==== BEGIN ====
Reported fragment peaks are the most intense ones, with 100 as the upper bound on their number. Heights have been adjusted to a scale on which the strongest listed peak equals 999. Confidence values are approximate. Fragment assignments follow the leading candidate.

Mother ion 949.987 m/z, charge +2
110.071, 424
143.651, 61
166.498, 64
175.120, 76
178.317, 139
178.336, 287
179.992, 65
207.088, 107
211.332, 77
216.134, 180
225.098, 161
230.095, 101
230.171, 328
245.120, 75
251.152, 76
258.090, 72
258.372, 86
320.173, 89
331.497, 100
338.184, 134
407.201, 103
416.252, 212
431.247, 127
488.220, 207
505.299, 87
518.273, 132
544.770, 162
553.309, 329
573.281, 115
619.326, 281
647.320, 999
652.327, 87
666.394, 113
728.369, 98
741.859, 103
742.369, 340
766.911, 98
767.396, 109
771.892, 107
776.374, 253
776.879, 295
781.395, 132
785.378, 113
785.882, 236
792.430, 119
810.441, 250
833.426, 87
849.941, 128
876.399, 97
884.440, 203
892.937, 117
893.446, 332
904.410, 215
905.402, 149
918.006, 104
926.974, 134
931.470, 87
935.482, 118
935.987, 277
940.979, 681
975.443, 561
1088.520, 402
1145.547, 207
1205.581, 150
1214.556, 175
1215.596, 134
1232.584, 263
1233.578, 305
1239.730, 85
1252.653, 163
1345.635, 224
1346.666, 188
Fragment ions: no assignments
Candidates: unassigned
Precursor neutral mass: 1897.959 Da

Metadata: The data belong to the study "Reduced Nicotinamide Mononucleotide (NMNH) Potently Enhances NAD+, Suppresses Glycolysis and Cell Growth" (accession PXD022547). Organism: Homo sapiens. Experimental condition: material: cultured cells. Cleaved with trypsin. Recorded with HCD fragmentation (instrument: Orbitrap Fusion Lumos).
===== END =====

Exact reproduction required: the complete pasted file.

Reported fragment peaks are the most intense ones, with 100 as the upper bound on their number. Heights have been adjusted to a scale on which the strongest listed peak equals 999. Confidence values are approximate. Fragment assignments follow the leading candidate.

Mother ion 949.987 m/z, charge +2
110.071, 424
143.651, 61
166.498, 64
175.120, 76
178.317, 139
178.336, 287
179.992, 65
207.088, 107
211.332, 77
216.134, 180
225.098, 161
230.095, 101
230.171, 328
245.120, 75
251.152, 76
258.090, 72
258.372, 86
320.173, 89
331.497, 100
338.184, 134
407.201, 103
416.252, 212
431.247, 127
488.220, 207
505.299, 87
518.273, 132
544.770, 162
553.309, 329
573.281, 115
619.326, 281
647.320, 999
652.327, 87
666.394, 113
728.369, 98
741.859, 103
742.369, 340
766.911, 98
767.396, 109
771.892, 107
776.374, 253
776.879, 295
781.395, 132
785.378, 113
785.882, 236
792.430, 119
810.441, 250
833.426, 87
849.941, 128
876.399, 97
884.440, 203
892.937, 117
893.446, 332
904.410, 215
905.402, 149
918.006, 104
926.974, 134
931.470, 87
935.482, 118
935.987, 277
940.979, 681
975.443, 561
1088.520, 402
1145.547, 207
1205.581, 150
1214.556, 175
1215.596, 134
1232.584, 263
1233.578, 305
1239.730, 85
1252.653, 163
1345.635, 224
1346.666, 188
Fragment ions: no assignments
Candidates: unassigned
Precursor neutral mass: 1897.959 Da

Metadata: The data belong to the study "Reduced Nicotinamide Mononucleotide (NMNH) Potently Enhances NAD+, Suppresses Glycolysis and Cell Growth" (accession PXD022547). Organism: Homo sapiens. Experimental condition: material: cultured cells. Cleaved with trypsin. Recorded with HCD fragmentation (instrument: Orbitrap Fusion Lumos).